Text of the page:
Nechako Lakes MLA John Rustad (left)

FrontCounter BC opens in the Fort

A FrontCounter BC was opened locally by Steven Thomson, Minister of Forests, Lands and Natural Resource Operations, Nechako Lakes MLA John Rustad and Mayor Sandra Harwood on Wednesday, August 17.

Cake and photo ops marked the opening of a new service for the Fort.

A FrontCounter BC was opened locally by Steven Thomson, Minister of Forests, Lands and Natural Resource Operations, Nechako Lakes MLA John Rustad and Mayor Sandra Harwood on Wednesday, August 17.

“This helps support the overall objective of our provincial government in terms of working with the natural resource sector, creating integrated decision-making processes, improving our timelines and service to authorizations of permits to clients making good, informed decisions,” said Thomson.

Rustad gave the example of the Endako Mine’s recent expansion, which required 11 different permits they needed to apply for dealing with multiple ministries. Now they would be able to accomplish the same process through the one office.

The FrontCounter service will be available in the Fort St. James Ministry of Forests, Lands and Natural Resource Operations building on Stones Bay Road.

Another FrontCounter was also being opened later in the day in Vanderhoof.

The service offers a single point of contact for people wanting to deal with any number of natural resource ministries and agencies and is aimed at improving natural resource-related ministry services in rural communities.

While in the past, dealing with provincial government permitting processes may have involved trips to various ministries and even trips to larger centres like Prince George, now the staff at FrontCounter BC can help with over 100 natural resource sector authorizations and permits from over 13 partner agencies.

The single point of contact hopefully allows staff to get the answers people need to navigate the different regulatory processes of the entire natural resource sector.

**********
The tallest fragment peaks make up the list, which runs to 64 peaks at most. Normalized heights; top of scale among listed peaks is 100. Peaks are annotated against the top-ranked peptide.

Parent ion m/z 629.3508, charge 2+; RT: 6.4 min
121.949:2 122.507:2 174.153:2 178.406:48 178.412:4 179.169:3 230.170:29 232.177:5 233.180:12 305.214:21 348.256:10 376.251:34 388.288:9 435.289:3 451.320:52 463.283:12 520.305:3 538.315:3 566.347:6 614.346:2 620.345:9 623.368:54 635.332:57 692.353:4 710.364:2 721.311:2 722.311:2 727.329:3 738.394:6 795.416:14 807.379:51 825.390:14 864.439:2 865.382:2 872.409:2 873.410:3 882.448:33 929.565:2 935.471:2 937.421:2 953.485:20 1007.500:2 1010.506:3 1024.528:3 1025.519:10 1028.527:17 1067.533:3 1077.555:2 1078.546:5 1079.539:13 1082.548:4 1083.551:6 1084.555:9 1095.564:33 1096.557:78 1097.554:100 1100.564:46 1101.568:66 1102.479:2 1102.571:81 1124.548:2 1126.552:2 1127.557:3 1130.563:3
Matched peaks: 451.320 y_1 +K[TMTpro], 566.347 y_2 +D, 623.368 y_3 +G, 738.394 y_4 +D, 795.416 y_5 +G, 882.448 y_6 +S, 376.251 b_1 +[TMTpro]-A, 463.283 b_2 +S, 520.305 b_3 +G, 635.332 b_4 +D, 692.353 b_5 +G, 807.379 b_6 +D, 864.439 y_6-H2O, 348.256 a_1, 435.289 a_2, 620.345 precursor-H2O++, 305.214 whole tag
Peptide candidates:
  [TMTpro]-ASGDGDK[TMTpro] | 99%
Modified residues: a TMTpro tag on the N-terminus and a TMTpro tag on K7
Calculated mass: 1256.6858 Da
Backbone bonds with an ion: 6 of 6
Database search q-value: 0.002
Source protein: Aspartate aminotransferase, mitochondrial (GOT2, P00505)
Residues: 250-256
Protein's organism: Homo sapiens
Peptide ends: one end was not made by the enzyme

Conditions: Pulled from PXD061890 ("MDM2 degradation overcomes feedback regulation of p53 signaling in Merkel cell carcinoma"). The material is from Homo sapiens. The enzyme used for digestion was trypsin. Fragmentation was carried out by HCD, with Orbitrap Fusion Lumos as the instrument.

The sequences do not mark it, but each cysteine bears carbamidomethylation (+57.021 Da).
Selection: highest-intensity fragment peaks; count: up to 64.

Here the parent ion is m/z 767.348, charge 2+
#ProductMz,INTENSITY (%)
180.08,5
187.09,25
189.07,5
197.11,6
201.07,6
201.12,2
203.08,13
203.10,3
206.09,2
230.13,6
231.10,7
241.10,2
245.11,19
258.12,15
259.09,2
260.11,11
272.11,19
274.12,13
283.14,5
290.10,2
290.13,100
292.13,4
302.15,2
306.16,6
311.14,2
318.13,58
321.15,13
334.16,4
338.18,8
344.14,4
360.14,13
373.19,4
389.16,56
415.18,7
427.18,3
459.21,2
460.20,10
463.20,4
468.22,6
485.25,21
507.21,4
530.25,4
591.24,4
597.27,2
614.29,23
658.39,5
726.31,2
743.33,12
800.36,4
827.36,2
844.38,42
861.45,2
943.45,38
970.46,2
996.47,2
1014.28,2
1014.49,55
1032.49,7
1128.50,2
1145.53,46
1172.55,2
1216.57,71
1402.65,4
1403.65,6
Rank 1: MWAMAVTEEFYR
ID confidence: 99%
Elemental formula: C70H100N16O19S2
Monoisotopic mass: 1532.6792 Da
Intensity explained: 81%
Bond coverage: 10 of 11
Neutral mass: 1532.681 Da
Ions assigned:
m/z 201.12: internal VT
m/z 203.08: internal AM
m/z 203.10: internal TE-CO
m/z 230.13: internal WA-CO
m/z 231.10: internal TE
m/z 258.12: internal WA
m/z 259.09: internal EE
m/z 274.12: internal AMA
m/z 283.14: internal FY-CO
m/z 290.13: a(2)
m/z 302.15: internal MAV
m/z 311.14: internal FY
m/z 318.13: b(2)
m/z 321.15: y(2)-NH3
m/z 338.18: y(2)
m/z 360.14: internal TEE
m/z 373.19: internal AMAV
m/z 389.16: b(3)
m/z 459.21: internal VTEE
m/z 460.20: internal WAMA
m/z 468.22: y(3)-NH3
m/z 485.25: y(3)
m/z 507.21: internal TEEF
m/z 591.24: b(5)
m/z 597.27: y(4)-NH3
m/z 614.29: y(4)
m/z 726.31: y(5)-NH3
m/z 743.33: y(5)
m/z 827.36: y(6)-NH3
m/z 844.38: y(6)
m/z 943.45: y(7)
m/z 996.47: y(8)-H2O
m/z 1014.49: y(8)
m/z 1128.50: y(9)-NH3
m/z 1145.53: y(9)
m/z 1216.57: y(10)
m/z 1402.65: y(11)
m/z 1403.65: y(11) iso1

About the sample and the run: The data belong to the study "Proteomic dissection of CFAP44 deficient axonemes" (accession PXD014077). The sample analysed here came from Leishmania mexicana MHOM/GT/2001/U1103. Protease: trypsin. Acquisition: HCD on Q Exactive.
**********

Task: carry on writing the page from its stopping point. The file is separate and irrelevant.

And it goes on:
There are multiple FrontCounter offices across B.C., some in larger centers offering a wider range of services such as business registration and livestock registration, but the one in the Fort will be able to provide the natural resource authorizations related to things like forestry or fish and wildlife.

There will be four staff assigned to Front Counter, who will also be performing other functions, but will assist with FrontCounter services as needed.

There will be a forester, a technician and two clerical staff working for Front Counter, with a range of skills and knowledge.

“That’s the real beauty of FrontCounter is they use the existing staff,” said Lauri Deveau, who will be one of those assigned locally.

While she and the other staff will be performing duties they did before off of the side of their desks, they will now have a greater ability to draw on the expertise of the office and serve people across ministries, giving them greater leeway to provide more thorough service.

“It’s the follow-through really that’s important,” said Mark Hayter, who will also be working for FrontCounter.

 

Thomson said since the initiative began in 2005, client satisfaction with the service offered has been high and has produced more timely results.